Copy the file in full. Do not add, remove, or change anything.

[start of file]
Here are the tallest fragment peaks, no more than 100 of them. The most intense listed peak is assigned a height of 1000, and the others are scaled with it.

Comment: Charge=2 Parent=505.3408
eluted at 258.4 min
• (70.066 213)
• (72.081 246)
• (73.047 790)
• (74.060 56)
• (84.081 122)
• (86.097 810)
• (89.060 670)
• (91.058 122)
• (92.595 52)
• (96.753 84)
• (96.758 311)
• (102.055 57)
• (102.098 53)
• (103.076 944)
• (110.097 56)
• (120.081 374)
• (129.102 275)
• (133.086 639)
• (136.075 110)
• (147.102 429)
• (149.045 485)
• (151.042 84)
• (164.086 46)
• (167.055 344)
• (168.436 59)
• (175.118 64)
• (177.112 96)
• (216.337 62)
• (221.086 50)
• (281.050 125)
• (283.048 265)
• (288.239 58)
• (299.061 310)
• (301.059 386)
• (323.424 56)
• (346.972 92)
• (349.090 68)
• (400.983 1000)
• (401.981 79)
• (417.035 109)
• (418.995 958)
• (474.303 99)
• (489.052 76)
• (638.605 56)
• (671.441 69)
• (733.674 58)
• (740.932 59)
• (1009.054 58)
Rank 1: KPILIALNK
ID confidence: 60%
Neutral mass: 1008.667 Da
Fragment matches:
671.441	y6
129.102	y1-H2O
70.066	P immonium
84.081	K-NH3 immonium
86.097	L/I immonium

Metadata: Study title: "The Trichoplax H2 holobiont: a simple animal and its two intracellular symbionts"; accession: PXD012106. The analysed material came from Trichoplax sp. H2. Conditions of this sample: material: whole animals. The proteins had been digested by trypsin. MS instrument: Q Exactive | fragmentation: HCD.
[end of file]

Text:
Here are the tallest fragment peaks, no more than 100 of them. The most intense listed peak is assigned a height of 1000, and the others are scaled with it.

Comment: Charge=2 Parent=505.3408
eluted at 258.4 min
• (70.066 213)
• (72.081 246)
• (73.047 790)
• (74.060 56)
• (84.081 122)
• (86.097 810)
• (89.060 670)
• (91.058 122)
• (92.595 52)
• (96.753 84)
• (96.758 311)
• (102.055 57)
• (102.098 53)
• (103.076 944)
• (110.097 56)
• (120.081 374)
• (129.102 275)
• (133.086 639)
• (136.075 110)
• (147.102 429)
• (149.045 485)
• (151.042 84)
• (164.086 46)
• (167.055 344)
• (168.436 59)
• (175.118 64)
• (177.112 96)
• (216.337 62)
• (221.086 50)
• (281.050 125)
• (283.048 265)
• (288.239 58)
• (299.061 310)
• (301.059 386)
• (323.424 56)
• (346.972 92)
• (349.090 68)
• (400.983 1000)
• (401.981 79)
• (417.035 109)
• (418.995 958)
• (474.303 99)
• (489.052 76)
• (638.605 56)
• (671.441 69)
• (733.674 58)
• (740.932 59)
• (1009.054 58)
Rank 1: KPILIALNK
ID confidence: 60%
Neutral mass: 1008.667 Da
Fragment matches:
671.441	y6
129.102	y1-H2O
70.066	P immonium
84.081	K-NH3 immonium
86.097	L/I immonium

Metadata: Study title: "The Trichoplax H2 holobiont: a simple animal and its two intracellular symbionts"; accession: PXD012106. The analysed material came from Trichoplax sp. H2. Conditions of this sample: material: whole animals. The proteins had been digested by trypsin. MS instrument: Q Exactive | fragmentation: HCD.